Stadiums Geared Toward Sports Fans of the Future

23 09 2009

The technological advances in the new Cowboys Stadium reflect a trend of stadium design that caters to the new-age sports fan.

The focal point of the $1.1 billion home of the National Football League’s Dallas Cowboys is a 160 foot long, 72 foot high $40 million high-definition video screen.   The screen is the first of its kind because it will show the game live, granting field-side fans the luxury of seeing the game from every perspective.

Screen at Cowboys Stadium (

Cowboys owner Jerry Jones says the screen makes business sense. 

“The stadium’s main competition is the comforts of home, where the seats are comfortable, the parking is easy, and the beers don’t cost $8.  As more fans get high-definition, big-screen televisions, the visual experience of watching the game at home is improving, too” said Ben Casselman in his Wall Street Journal article, Cowboys Try Big-Screen Play.

But HD screens are not the only things in the home that stadiums must compete with when trying to sell tickets.

Over the past twenty years the Internet has changed what it means to be a sports fan.  Prior to the wide-spread use of social media and sports information sites, there was a definitive barrier between players and fans.  Now, however, fans don’t just observe: they compulsively check, they play fantasy football; they read and write blogs and text and tweet.  The fan of today is an information junkie, both absorbing and creating sports news in real time.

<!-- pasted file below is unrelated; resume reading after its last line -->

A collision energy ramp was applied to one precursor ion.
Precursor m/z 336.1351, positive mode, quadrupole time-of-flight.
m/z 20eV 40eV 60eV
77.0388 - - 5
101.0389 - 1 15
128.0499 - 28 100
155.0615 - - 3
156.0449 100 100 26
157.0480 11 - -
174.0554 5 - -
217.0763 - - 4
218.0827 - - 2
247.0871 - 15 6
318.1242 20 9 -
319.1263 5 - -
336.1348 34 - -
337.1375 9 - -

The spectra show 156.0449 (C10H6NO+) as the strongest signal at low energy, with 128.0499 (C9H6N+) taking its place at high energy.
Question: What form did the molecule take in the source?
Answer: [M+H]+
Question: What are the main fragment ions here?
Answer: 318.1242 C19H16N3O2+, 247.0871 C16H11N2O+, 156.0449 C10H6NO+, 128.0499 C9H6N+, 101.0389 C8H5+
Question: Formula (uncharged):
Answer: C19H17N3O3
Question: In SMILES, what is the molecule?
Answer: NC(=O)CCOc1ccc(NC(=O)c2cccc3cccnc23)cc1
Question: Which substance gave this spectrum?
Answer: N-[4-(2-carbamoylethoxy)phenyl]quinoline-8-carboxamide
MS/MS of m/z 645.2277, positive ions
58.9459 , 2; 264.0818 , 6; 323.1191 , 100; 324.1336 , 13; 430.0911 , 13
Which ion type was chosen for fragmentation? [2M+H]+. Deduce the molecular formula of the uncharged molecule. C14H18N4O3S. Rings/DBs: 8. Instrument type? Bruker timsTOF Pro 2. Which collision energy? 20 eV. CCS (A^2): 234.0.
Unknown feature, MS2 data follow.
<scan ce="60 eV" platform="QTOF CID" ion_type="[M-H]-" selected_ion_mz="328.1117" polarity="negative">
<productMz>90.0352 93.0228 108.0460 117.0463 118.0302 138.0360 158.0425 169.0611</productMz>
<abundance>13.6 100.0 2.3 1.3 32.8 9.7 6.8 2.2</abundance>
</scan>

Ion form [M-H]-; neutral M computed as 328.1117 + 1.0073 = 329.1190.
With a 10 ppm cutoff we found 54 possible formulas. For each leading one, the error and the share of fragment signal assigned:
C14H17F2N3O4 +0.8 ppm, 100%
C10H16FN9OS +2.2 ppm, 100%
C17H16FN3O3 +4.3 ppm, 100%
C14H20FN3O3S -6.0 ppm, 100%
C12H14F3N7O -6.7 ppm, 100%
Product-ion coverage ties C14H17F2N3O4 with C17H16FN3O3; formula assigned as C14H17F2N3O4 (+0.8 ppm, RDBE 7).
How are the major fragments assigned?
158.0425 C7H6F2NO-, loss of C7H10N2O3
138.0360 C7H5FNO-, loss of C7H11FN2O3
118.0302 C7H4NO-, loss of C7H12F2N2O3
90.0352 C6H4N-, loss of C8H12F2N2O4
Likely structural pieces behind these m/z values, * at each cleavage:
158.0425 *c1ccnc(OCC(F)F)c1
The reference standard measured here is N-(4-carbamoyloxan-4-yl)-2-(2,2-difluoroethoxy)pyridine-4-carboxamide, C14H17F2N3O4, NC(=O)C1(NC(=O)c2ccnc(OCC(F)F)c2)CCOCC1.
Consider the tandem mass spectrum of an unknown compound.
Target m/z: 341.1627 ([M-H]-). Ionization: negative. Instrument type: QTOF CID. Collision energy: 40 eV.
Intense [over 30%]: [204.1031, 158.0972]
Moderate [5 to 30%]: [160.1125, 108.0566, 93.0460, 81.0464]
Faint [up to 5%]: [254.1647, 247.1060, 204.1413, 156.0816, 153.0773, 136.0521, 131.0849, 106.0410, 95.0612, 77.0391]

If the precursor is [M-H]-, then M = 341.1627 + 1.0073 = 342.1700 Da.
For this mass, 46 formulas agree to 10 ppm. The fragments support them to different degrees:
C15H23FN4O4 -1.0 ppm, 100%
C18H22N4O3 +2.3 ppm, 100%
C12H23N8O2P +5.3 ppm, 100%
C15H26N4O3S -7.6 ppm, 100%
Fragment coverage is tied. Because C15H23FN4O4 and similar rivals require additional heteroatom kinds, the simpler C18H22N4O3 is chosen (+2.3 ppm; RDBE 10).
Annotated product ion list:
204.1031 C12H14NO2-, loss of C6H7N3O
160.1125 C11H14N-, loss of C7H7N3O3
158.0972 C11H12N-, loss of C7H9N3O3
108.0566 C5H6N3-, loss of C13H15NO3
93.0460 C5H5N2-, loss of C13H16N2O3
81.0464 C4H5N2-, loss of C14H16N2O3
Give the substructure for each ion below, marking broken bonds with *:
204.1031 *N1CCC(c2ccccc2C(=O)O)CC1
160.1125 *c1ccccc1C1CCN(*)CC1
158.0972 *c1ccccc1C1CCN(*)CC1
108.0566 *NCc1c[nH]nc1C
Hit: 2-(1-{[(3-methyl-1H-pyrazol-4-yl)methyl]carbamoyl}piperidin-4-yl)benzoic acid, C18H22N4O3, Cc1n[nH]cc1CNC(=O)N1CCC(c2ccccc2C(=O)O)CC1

Team owners realize that this has become a central component of the sporting world, and they are attempting to integrate it into their stadiums. 

Yankee Stadium teamed up with technology company Cisco Systems to do just that.  “The technological prowess acquired by the Yankees includes the ability to program 1,100 flat-panel, high-definition TV monitors with live game coverage, archival and highlight video, statistics, promotional messages and weather and traffic updates,” said Richard Sandomir in his New York Times article, Boldly Going Where No Stadium Has Gone Before

Cisco created StadiumVision – a program that integrates video, voice, data, and wireless services into a single network – to revolutionize the in-stadium fan experience.  They have since teamed up with several professional NFL and Major League Baseball teams –  in addition to the Dallas Cowboys and New York Yankees – that include the Miami Dolphins, Arizona Cardinals, Kansas City Royals, Toronto Blue Jays, and Arizona Diamondbacks, according to Sandomir.

Ticket upgrades on airport-style kiosks, concession stand menus on cell phones, interaction with athletes via Twitter and live video, fantasy updates, and fan interaction are all among the technological renovations Cisco plans to bring to their stadiums (High Tech Stadiums Point Way to Future).

While some fans argue that the new additions defile the nature of the game, many others eagerly await their chance for the true fan interactive experience, which will undoubtedly be accessible everywhere in the not too distant future.




4 responses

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